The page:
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Nutritionists Go Head to Head continued...

"There is a clear positive link between calcium and dairy and good bone health," Deanna Segrave-Daly, RD, tells WebMD. "No one food is a magic bullet for preventing osteoporosis, but including calcium in the diet has been shown to be helpful down the road. It is part of an overall healthy lifestyle that includes physical activity."

Segrave-Daly says the studies reviewed by Lanou and colleagues paint an incomplete picture of the science regarding calcium and strong bones.

Dairy: More Than Calcium

But Wisconsin pediatrician Frank Greer, MD, says the science is not as clear as the dairy group suggests.

On its web site, the Dairy Council cites reviews done by its own researchers showing an overwhelmingly positive association between eating calcium-rich foods and bone health.

"(Studies) indicate that milk intake during childhood and adolescence is associated with greater bone mass and protection against fractures in later years," the Dairy Council's bone health summary states.

Greer tells WebMD it is not clear if calcium intake during childhood and adolescence has a long-term impact on bone health.

"The thinking has been that if bone mineral density is as high as possible in adolescence then that will help protect against osteoporosis when someone is 65," he says. "But we really don't know if that is the case."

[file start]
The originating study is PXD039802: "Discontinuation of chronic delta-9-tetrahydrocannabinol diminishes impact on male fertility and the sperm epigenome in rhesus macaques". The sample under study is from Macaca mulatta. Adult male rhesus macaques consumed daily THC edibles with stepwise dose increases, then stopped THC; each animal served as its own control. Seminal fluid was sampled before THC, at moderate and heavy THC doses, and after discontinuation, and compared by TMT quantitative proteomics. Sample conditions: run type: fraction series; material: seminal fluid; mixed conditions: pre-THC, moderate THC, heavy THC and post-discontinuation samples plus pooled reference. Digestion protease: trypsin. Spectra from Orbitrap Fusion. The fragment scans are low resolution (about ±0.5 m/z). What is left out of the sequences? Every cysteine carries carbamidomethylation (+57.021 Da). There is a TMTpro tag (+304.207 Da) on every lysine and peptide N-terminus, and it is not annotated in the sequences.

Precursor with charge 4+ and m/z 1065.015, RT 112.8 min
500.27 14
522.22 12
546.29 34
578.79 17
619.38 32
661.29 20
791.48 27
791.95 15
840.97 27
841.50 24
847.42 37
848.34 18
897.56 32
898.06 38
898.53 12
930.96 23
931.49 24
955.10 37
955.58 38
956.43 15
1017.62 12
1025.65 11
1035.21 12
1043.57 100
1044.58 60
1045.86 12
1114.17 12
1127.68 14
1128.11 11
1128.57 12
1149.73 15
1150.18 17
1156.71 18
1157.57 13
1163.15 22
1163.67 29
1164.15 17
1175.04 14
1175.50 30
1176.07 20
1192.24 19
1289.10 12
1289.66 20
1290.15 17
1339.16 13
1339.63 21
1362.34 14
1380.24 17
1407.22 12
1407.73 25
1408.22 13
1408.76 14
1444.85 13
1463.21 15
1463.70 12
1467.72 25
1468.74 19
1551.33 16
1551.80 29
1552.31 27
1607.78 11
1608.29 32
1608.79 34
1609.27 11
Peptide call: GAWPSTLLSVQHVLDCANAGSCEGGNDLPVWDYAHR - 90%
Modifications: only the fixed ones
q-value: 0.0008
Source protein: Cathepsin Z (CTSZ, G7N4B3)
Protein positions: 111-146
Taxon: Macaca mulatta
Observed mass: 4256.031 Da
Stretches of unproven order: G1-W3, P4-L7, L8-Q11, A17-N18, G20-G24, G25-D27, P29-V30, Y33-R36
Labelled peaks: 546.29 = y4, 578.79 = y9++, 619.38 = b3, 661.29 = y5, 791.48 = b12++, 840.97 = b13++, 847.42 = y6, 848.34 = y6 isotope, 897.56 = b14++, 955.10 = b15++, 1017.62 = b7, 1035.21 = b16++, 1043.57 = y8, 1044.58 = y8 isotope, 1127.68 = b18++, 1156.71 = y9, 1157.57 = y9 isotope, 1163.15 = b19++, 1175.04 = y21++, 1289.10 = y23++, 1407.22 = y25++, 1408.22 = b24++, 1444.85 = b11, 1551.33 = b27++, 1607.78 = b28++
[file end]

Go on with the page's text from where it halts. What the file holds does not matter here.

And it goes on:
Greer says physical activity may be more important for promoting good bone health than calcium intake. Heredity may be the most important single predictor of all.

"No one can tell you unequivocally which of these three things is most important for preventing osteoporosis," he says. "It is not clear if calcium intake in early life influences bone density in women with strong hereditary risk factors."

But Greer says he supports the new government guidelines calling on Americans to drink more milk. He even serves as the American Academy of Pediatrics representative for the Dairy Council's "3-A-Day for Stronger Bones" campaign.

"You get a lot more from dairy products than just calcium," he says. "It is our major source of vitamin D in the diet and a good source of vitamin A and potassium. We know that children and adolescents are drinking a lot more soda than milk, so anything we can do to change that would be a good thing."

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